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The fishes in the Lagoon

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More than 52 fish species had been present in all Burgas lakes by the end of the last century. At present, they are not more than 25. The Atanasovsko Lake lagoon, which is a part of the lake complex, has always been poor in ichthyofauna. The coastal lagoon was converted into salt pans in 1906, and the first 6 tons of sea salt were produced two years later. As of 1922, the salt pan operation began in earnest. The open water surface was divided into a large number of pools of varying salinity which, together with the drainage channels, has transformed the reserve into a complex set of water impoundments. This is the reason for the relatively small number of fish species in the lake.

The first ichthyofauna related studies in the lagoon were carried out in 1995. Of this group 12 species have been established. Later, several other species have been found. So far, 18 species have been described in the Atanasovsko lake, but it is likely that two of these species – Parablennius sanquinolenthus and carp, are no longer present.

Many of the fish species established in the lagoon are rare, temporary visitors and chance visitors coming from the sea. They exhibit different biological features. The three-spined stickleback and the atherine enter the lake from the sea. The Caucasian goby and the nine-spined stickleback are typical semi-saline water residents. The topmouth gudgeon, a typical fresh-water species, occurs only in the fresh-water marshes around the lake.
All fish species occurring in the Atanasovsko Lake lagoon are, due to their small size or numbers, not of economic interest to people. Some species such as the Caucasian goby, the topmouth gudgeon, the eastern mosquito fish and the three-spined stickleback occur in relatively high numbers and are some of the main food items of the large diversity of fish eating birds present in the lake.

The Caucasian goby is one of the most numerous fish species in the lagoon and occurs in all pools, except in the crystallizer pans. It is the most typical and constant inhabitant of the lake. It is a small fish, up to 5 g. in weight. Its body is spindle-shaped, with an oval head and distanced eyes protruding above the forehead of the fish. The species spawns between late May and late July, placing the caviar in sea shells or underneath stones. It is endangered with extinction and is listed in the Bulgaria's Red Data Book.

The three-spined stickleback is the species which is second highest in numbers. Its population comprises mainly individuals entering from the sea and breeding in the lake. Once hatched in the lagoon, the young and some of the adults return to the sea during the first summer months.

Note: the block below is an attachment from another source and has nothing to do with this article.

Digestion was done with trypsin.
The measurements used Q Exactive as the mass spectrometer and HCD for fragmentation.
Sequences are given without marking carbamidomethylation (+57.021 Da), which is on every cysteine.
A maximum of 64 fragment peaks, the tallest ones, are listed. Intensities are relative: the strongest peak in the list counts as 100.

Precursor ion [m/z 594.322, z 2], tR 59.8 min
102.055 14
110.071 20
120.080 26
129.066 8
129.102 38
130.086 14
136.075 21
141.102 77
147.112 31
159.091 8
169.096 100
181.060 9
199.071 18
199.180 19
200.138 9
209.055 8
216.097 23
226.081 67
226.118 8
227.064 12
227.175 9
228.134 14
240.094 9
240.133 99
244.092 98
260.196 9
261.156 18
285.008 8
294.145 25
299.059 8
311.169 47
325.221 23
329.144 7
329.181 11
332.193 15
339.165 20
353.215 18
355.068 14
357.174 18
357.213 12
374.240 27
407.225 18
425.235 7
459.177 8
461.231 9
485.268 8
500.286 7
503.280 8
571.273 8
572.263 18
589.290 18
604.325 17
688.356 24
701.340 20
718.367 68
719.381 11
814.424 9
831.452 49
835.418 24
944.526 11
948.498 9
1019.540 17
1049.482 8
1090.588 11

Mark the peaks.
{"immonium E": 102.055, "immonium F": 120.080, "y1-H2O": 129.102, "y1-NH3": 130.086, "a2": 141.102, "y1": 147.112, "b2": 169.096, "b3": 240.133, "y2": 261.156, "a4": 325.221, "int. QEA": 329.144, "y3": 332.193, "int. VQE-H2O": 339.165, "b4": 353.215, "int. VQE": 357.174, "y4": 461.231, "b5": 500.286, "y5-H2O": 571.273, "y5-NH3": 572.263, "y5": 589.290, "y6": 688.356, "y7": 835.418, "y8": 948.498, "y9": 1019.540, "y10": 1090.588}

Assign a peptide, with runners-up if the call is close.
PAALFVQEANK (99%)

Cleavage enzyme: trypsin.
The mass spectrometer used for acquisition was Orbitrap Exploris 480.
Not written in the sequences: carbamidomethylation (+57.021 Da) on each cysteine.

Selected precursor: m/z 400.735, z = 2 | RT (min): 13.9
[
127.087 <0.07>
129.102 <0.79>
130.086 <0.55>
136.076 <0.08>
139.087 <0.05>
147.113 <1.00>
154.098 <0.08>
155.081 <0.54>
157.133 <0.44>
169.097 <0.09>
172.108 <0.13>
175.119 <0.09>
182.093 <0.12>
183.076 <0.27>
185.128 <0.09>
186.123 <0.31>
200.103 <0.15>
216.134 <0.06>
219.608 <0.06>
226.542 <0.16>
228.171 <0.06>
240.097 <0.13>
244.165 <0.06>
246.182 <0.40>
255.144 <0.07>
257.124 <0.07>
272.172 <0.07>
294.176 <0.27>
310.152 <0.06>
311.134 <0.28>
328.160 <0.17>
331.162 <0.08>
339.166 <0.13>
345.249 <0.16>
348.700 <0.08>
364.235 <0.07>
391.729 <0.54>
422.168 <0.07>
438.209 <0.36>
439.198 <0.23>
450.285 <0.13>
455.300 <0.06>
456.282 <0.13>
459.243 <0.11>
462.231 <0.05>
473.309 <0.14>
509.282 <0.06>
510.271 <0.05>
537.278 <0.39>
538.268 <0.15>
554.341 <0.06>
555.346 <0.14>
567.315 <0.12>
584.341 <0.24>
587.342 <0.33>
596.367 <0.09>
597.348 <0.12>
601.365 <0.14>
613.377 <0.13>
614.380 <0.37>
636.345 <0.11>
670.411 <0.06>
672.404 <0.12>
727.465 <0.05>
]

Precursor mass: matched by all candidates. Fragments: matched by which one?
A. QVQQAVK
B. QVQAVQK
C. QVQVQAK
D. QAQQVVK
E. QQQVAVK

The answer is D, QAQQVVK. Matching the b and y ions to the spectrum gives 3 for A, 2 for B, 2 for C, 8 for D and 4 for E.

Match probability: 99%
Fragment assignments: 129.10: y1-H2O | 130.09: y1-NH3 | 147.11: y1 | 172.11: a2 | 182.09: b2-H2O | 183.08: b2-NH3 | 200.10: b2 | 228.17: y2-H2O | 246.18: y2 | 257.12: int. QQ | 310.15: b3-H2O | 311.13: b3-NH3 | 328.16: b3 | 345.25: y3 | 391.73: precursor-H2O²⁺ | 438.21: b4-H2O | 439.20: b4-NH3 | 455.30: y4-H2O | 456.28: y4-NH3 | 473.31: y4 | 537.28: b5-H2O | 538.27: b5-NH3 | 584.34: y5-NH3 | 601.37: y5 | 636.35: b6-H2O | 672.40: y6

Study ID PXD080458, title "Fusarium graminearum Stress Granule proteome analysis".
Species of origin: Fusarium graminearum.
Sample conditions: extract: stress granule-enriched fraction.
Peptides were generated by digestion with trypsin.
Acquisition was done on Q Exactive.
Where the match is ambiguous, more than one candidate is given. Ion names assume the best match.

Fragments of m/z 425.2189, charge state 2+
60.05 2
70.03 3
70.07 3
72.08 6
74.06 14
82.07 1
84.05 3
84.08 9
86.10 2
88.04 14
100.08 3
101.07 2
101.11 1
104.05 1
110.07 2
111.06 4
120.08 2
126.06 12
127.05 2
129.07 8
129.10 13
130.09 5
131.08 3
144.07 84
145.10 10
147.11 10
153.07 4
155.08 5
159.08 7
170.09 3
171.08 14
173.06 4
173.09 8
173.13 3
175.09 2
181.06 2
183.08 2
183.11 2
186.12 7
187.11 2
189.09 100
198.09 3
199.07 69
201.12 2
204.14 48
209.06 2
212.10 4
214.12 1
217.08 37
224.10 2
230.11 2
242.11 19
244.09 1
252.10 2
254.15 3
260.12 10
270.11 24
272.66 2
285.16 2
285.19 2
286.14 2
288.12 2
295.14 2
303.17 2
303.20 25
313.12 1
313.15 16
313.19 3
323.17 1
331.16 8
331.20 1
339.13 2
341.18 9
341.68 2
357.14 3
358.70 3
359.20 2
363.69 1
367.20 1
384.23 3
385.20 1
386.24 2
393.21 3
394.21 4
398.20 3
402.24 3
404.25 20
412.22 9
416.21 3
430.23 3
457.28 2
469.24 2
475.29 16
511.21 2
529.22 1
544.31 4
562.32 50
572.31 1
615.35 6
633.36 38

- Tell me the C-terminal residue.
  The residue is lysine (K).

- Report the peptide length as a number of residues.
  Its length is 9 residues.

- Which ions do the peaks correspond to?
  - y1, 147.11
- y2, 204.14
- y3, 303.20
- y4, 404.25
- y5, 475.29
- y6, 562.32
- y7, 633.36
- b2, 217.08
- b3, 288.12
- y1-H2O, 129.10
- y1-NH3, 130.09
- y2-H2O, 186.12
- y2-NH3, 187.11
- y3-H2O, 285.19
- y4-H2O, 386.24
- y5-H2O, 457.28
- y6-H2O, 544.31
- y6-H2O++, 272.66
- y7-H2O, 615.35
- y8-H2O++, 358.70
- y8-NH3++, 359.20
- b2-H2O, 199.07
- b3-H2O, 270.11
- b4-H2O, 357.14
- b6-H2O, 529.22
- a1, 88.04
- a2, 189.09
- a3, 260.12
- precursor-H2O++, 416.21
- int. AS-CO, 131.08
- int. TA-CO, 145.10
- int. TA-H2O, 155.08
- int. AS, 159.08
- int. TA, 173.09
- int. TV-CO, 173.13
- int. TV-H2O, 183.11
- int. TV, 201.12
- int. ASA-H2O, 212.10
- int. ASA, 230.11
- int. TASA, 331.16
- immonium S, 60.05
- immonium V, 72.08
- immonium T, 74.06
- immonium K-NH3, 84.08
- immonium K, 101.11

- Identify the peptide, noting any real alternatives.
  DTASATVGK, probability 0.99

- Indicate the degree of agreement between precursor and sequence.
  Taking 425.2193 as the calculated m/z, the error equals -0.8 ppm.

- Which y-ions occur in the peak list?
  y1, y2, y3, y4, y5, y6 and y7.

The Italian pipefish has been established in the Atanasovsko Lake only during the most recent years. It enters the sea during the summer and it is possible that some individuals breed in the lake. The species occurs in the pools in the northern part of the lake, overgrown by widgeongrass. This rare species is listed in the Bern Convention and in the IUCN Red List.

The eastern mosquito fish was acclimated in Bulgaria in 1924 as a mosquito-larva control measure. This fresh-water, viviparous species tolerates salinity of up to 7-8 ‰. In the lake, it occurs in the channel bypassing the northern salt pans.

The nine-spined stickleback is a small fish, with up to 5 cm long body. It has 7 to 12 spines on its back, but the most frequent number is 9. Its name is derived from them. The spines are a modified part of the dorsal fin. The male sticklebacks build spherical nests among aquatic vegetation. They protect and clean the nests after the eggs hatch. This fish species is present in the lake in small numbers. It is endangered with extinction and is listed in the Bulgaria's Red Data Book.

The atherine is up to 13-14 cm long. Its other names are silver fish and gyumyush. It is a pelagic sea fish capable of sustaining large salinity fluctuations and regularly enters the rivers and lakes around the sea. Sea water is released into the lagoon in the early summer for salt production. Numerous schools of atherine are admitted with this water and feed in the lake. Being the subject of commercial fishing, the atherine has declined seriously during the recent years.

The Atanasovsko Lake ichthyofauna is highly vulnerable and dependent on the condition of this water body. Water pollution, change in salinity and the hydrological regime, the introduction of competing species and the destruction of breeding sites are some of the main threats for the various fish species.
BBF
Salt factory
bspb
Together 21
Life programme
Natura 2000